BY MARK MANSON
One of the oldest pieces of relationship advice is, “You and your partner should be best friends.” Most people look at that piece of advice in the positive: I should spend time with my partner like I do with my best friend; I should communicate openly with my partner like I do with my best friend; I should have fun with my partner like I do with my best friend.
But people should also look at it in the negative: Would you tolerate your partner’s negative behaviors in your best friend?
Amazingly, when we ask ourselves this question honestly, in most unhealthy relationships, the answer is “no.”
I know a young woman who just got married. She was madly in love with her husband. And despite the fact that he had been “between jobs” for more than a year, showed no interest in planning the wedding, often ditched her to take surfing trips with his friends, and her friends and family raised not-so-subtle concerns about him, she happily married him anyway.
But once the emotional high of the wedding wore off, reality set in. A year into their marriage, he’s still “between jobs,” he trashes the house while she’s at work, gets angry if she doesn’t cook dinner for him, and any time she complains he tells her that she’s “spoiled” and “arrogant.” Oh, and he still ditches her to take surfing trips with his friends.
And she got into this situation because she ignored all three of the harsh truths above. She idealized love. Despite being slapped in the face by all of the red flags he raised while dating him, she believed that their love signaled relationship compatibility. It didn’t. When her friends and family raised concerns leading up to the wedding, she believed that their love would solve their problems eventually. It didn’t. And now that everything had fallen into a steaming shit heap, she approached her friends for advice on how she could sacrifice herself even more to make it work.
And the truth is, it won’t.
Why do we tolerate behavior in our romantic relationships that we would never ever, ever tolerate in our friendships?
Imagine if your best friend moved in with you, trashed your place, refused to get a job or pay rent, demanded you cook dinner for them, and got angry and yelled at you any time you complained. That friendship would be over faster than Paris Hilton’s acting career.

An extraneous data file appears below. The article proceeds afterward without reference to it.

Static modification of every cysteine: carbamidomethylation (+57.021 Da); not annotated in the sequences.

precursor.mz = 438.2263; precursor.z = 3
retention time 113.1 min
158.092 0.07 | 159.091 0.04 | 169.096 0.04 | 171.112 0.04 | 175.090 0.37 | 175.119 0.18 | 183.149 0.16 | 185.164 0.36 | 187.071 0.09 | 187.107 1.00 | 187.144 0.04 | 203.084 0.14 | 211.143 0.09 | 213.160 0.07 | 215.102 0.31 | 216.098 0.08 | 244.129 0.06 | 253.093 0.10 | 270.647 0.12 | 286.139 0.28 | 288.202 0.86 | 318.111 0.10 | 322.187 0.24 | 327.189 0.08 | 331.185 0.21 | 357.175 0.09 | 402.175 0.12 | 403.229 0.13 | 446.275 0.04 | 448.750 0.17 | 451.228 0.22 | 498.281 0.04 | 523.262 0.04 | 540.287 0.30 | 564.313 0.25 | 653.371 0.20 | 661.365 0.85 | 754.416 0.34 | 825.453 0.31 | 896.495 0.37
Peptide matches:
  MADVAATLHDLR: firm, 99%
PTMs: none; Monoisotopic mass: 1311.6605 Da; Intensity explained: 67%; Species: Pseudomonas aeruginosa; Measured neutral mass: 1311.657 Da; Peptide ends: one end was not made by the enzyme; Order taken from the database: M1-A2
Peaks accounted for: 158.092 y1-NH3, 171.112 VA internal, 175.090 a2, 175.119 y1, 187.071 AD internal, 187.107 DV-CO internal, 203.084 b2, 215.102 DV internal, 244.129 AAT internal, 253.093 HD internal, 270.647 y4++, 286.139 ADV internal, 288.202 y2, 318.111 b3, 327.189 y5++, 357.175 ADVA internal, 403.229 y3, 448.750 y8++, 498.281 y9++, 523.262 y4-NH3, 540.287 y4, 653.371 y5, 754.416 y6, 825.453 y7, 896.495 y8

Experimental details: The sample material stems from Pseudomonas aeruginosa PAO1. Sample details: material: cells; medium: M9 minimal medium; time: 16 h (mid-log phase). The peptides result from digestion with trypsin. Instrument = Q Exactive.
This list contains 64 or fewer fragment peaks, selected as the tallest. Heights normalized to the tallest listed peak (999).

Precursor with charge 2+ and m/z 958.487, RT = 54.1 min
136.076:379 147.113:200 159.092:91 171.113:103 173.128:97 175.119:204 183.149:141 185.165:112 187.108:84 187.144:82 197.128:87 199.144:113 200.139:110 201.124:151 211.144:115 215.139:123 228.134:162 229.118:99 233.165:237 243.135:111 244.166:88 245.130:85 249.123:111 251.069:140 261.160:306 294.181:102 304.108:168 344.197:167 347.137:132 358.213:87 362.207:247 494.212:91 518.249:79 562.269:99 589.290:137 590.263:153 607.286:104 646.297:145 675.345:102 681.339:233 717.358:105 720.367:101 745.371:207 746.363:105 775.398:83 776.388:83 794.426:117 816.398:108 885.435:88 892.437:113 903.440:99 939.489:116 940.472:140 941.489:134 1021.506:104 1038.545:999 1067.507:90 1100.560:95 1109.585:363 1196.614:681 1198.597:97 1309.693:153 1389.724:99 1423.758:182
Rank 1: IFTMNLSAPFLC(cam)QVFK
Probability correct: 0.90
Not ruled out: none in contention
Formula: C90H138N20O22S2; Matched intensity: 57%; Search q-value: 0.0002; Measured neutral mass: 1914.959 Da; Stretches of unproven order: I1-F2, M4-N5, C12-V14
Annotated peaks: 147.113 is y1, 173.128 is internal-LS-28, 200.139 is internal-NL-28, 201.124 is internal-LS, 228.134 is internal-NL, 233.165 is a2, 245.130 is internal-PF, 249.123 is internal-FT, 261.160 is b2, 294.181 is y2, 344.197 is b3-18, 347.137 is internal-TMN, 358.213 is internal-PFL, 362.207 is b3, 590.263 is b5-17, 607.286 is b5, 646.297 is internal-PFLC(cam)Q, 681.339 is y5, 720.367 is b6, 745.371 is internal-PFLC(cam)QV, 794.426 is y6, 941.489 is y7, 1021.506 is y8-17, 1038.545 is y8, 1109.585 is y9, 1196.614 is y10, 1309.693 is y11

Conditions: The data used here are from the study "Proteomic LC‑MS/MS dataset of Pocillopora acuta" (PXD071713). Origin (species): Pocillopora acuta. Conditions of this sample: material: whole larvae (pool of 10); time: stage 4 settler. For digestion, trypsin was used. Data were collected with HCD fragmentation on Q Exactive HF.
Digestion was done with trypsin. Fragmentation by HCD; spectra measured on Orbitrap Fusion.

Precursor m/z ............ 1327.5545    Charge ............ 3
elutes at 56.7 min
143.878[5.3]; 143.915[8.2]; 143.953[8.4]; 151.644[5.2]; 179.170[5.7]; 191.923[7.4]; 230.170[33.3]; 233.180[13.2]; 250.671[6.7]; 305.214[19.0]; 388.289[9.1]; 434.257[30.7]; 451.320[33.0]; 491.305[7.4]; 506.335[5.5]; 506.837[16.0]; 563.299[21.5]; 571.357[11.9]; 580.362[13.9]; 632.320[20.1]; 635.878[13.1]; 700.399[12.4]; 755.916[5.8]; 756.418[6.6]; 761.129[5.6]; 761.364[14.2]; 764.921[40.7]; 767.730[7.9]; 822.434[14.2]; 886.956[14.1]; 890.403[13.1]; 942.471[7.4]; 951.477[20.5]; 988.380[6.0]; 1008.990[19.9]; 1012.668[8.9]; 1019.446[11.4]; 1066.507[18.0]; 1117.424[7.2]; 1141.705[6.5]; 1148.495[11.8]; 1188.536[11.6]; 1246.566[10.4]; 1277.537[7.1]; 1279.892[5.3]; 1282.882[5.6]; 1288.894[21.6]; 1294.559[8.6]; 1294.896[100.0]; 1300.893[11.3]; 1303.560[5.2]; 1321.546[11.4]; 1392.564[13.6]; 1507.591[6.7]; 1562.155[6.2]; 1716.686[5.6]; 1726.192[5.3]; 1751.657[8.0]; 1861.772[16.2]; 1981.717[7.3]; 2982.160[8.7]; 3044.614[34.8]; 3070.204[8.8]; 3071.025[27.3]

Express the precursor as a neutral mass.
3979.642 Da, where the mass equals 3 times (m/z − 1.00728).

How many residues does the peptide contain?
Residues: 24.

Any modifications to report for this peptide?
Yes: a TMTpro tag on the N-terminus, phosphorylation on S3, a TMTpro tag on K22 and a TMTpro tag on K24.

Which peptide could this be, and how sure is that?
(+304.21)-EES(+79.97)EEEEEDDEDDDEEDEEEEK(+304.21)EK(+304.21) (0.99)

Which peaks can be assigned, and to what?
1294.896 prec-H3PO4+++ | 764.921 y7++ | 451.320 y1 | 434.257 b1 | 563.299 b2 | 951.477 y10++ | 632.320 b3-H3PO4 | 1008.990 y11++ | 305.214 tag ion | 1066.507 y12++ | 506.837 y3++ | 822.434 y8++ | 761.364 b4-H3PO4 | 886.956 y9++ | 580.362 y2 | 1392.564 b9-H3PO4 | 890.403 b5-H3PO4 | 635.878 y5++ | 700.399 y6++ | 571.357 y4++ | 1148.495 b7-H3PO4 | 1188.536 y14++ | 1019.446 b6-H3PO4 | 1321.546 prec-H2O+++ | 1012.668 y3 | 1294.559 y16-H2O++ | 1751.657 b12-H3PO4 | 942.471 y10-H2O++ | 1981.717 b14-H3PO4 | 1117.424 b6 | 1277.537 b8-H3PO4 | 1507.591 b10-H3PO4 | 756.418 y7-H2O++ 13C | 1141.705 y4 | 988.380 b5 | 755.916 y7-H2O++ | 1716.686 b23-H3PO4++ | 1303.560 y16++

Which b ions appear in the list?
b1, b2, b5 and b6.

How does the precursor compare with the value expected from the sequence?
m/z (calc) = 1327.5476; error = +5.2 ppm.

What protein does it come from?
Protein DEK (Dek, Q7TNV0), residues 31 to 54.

Or another situation: a man’s girlfriend who was so jealous that she demanded passwords to all of his accounts and insisted on accompanying him on his business trips to make sure he wasn’t tempted by other women. His life was practically under 24/7 surveillance and you could see it wearing on his self-esteem. His self-worth dropped to nothing. She didn’t trust him to do anything. So he quit trusting himself to do anything.
Yet he stays with her! Why? Because he’s in love!
Remember this: The only way you can fully enjoy the love in your life is to choose to make something else more important in your life than love.
You can fall in love with a wide variety of people throughout the course of your life. You can fall in love with people who are good for you and people who are bad for you. You can fall in love in healthy ways and unhealthy ways. You can fall in love when you’re young and when you’re old. Love is not unique. Love is not special. Love is not scarce.
But your self-respect is. So is your dignity. So is your ability to trust. There can potentially be many loves throughout your life, but once you lose your self-respect, your dignity or your ability to trust, they are very hard to get back.
Love is a wonderful experience. It’s one of the greatest experiences life has to offer. And it is something everyone should aspire to feel and enjoy.
But like any other experience, it can be healthy or unhealthy. Like any other experience, it cannot be allowed to define us, our identities or our life purpose. We cannot let it consume us. We cannot sacrifice our identities and self-worth to it. Because the moment we do that, we lose love and we lose ourselves.
Because you need more in life than love. Love is great. Love is necessary. Love is beautiful. But love is not enough.